# Simple conversion from Time to Period?

I could do Time(12).instant, but that is probably not good practice. Doing Time(12) - Time(0) seems odd. Is there some proper way to convert Time to Period?

One thing that motivates this question is that I want to calculate the Period from a Time to the end of day. However, I cannot do Time(24) - Time(x) because the Time constructor will not allow 24 (out of range).

Perhaps you could do: `typemax(Time) - Time(x)`
or maybe:
`(typemax(Time) - Time(x)) + Nanosecond(1)`
if `1 ns` matters.

Thanks! I didn’t know about typemax. That’s interesting.
That solution is interesting, but isn’t much better than `Time(x).instant` because it relies on (or reveals) the implementation details of Time (that it is stored in nanoseconds).

The more I think about it now, the more I think I just need to write my own Base.convert(Period, Time) and use Time.instant. If that ever changes, there’s only a single place to fix.

I was just asking if that conversion already existed somewhere and I just couldn’t find it.

It looks like something has been done for DateTime

``````
t=(1,1,1)
julia> canonicalize(DateTime(t...,24, 0, 0)- DateTime(t...,17, 55, 30))
6 hours, 4 minutes, 30 seconds

julia> canonicalize(Hour(24)-(Hour(17)+Minute(44)+Second(30)))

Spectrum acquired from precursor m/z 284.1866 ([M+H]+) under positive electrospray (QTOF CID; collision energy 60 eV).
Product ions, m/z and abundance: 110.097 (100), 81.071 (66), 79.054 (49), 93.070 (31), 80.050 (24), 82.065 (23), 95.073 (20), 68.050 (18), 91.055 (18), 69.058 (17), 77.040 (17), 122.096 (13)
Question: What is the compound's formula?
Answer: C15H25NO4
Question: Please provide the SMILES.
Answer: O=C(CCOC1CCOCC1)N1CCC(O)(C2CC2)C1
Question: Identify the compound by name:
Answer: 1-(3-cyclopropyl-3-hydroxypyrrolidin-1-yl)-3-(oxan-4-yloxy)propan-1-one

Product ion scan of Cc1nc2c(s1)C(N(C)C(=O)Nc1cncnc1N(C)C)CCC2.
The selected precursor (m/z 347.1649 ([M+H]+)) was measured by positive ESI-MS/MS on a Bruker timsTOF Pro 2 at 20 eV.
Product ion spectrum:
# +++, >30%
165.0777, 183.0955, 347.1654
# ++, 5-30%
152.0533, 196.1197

6 hours, 15 minutes, 30 seconds

``````

That’s curious. That only works if you have all zeros after the hour. `DateTime(1,1,1,24,0,0,1)` gives error. Putting that 24 in hours rolls it over to 0 time the next day. Interesting, but probably not helpful to what I’m trying to do.

I think I’ll just do something like:

``````Base.convert(::Type{Nanosecond}, t::Time) = t.instant
(Base.convert(::Type{T}, t::Time)::T) where T<:TimePeriod = convert(T, convert(Nanosecond, t))
``````

Then calculating until end of day is something like: `Day(1) - convert(Second, Time(12))`

``````using Dates

dt = (typemax(Time) - Time(12,10,15)) + Nanosecond(1)
period = canonicalize(dt)

11 hours, 49 minutes, 45 seconds
``````

I think that’s the same as the first suggestion above. It leaks the details of Time implementation. If I’m ok leaking that, I might as well just do Time(x).instant because that would also be the highest performing (which this may be used in some big loops so may matter).

It doesn’t leak anything if hermetically closed in a function.

Right, which is why I’ll just wrap Time(x).instant in a function.

That’s type piracy, isn’t it? Also, it doesn’t seem to make sense, converting time to period. It’s unsound.

Isn’t it better to create a custom function instead?

I thought the same thing after typing it but didn’t edit the post. I agree that doing a custom function is more appropriate.